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Choosing The Right Caregiver

As medical science continues to find ways to help Americans live longer, it also requires us to examine some of the challenges of people living longer lives. The biggest, from both an emotional and financial point of view, may be providing ongoing care for a disabled adult.

By the numbers
According to the Family Caregivers Alliance National Center on Caregiving, 34 million adults provide care to a person age 50 or older. Almost 9 million of those caregivers are caring for someone with dementia, perhaps the most draining and lengthiest type of caregiving. Family caregiving falls disproportionately on females — up to 75% of caregivers are women.*
Choosing a family member as caregiver may seem like the automatic and least costly choice. But balancing being a spouse, parent and employee with caregiving responsibilities can exact a physical and emotional toll on caregivers. You may opt, instead, to provide professional caregiving for a loved one in need.

Questions for potential caregivers

When choosing an outside care provider, you should ask as many questions as will make you feel comfortable. You may hire a care company, but know the following about your individual caregiver, too. Ask:

  • Do you have references?
  • What type of training do you have?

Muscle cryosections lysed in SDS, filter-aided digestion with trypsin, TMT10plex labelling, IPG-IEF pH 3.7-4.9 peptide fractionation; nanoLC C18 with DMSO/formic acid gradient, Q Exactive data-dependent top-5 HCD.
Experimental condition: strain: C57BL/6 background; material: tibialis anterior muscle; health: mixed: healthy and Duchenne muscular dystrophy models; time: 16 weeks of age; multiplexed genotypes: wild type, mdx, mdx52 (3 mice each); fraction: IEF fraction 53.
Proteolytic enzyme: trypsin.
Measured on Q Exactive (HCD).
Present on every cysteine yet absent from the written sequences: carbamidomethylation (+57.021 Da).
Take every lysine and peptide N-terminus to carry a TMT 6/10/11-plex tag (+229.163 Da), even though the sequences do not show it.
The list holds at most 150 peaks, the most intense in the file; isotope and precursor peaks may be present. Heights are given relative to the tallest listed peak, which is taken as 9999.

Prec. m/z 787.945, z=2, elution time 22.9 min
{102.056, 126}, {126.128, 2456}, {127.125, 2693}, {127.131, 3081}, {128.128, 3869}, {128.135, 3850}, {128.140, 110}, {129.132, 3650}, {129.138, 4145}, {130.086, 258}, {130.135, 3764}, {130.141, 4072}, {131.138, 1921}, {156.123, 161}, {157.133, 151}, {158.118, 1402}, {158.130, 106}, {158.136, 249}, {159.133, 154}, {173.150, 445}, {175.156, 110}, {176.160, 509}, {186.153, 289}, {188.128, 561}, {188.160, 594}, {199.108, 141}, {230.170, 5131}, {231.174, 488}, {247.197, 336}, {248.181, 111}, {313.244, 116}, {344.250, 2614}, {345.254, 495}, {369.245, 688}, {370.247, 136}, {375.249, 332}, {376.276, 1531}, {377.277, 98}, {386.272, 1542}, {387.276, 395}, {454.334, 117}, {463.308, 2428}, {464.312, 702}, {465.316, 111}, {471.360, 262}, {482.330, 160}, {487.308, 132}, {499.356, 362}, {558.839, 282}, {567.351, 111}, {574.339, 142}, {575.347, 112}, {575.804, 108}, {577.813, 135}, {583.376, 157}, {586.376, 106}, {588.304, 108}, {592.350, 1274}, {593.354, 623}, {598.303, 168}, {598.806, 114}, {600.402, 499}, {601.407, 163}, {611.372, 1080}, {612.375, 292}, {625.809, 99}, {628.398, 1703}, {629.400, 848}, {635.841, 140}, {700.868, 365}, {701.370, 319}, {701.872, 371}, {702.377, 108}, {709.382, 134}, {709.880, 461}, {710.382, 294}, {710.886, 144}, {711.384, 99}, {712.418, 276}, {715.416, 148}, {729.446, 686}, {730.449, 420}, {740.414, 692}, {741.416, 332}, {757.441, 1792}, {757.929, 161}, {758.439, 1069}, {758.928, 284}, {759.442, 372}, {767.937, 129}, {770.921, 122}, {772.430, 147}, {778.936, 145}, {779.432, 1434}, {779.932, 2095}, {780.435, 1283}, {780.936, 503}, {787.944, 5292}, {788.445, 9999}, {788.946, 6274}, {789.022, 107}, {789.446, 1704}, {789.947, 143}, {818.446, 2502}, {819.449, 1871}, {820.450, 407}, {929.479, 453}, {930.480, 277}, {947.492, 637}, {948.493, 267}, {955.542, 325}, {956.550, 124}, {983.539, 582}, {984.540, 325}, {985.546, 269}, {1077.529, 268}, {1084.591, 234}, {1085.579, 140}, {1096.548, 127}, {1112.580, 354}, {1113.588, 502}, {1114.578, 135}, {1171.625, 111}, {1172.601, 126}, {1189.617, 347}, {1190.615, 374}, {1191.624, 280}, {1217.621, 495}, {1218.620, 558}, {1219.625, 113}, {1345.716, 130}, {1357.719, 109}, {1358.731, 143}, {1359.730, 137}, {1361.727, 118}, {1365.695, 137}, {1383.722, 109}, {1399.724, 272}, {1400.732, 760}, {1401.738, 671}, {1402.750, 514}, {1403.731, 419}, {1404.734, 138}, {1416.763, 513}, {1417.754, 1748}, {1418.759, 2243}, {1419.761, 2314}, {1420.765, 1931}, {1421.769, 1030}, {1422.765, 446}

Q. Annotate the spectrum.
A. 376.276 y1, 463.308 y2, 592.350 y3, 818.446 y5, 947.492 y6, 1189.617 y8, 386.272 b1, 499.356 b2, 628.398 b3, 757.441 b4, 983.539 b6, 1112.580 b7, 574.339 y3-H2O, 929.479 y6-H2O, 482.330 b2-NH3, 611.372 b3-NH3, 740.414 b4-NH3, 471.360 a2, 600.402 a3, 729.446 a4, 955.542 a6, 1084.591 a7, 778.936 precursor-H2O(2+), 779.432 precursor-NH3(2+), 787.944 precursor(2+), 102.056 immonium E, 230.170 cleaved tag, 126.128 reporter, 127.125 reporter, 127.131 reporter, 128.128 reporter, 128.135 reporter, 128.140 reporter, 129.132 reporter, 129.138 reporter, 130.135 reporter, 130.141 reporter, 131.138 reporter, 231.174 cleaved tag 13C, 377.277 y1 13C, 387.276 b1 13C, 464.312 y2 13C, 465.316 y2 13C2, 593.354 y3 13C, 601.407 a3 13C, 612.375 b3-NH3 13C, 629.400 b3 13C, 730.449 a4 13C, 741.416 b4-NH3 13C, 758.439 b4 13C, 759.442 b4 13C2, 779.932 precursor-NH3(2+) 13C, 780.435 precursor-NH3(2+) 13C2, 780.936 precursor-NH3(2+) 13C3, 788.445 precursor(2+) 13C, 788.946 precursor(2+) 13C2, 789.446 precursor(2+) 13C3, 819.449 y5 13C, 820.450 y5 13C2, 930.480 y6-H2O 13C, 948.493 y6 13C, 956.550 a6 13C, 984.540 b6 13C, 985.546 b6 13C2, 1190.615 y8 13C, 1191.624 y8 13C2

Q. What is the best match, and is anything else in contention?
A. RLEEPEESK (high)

• What are your professional qualifications?
  • What is your experience with this particular type of caregiving?

 

Additionally, the company providing care should be licensed if required in your area, accredited by a recognized care organization or government agency and certified by Medicare. You might also ask your area’s eldercare agency or business watchdog if the care provider or individual providing the care has complaints against them. If the care will be provided outside your home, make an unannounced visit to the facility where the care will be given to get a real view of the day-to-day condition of the facility.

Paying for care
The financial cost for providing long-term care isn’t cheap. Whether buying in-home care services or care in a facility, these costs can be especially overwhelming for long-lasting conditions, such as Alzheimer’s disease.

Long-term care insurance may help you meet some or all of these costs. Learn how owning this insurance, especially when you’re younger and healthy, can be a cost-efficient way to provide potential future care.
* Family Caregivers Alliance, Selected Caregivers Statistics, 2005

FINRA Reference #FR2010-1129-0196/E 03/30/11

Christopher A. Perme is a registered representative of and offers securities, investment advisory and financial planning services through MML Investors Services, Inc. Member SIPC. Supervisory Office: 1660 W. 2nd Street # 850, Cleveland, OH 44113. 216-621-5680.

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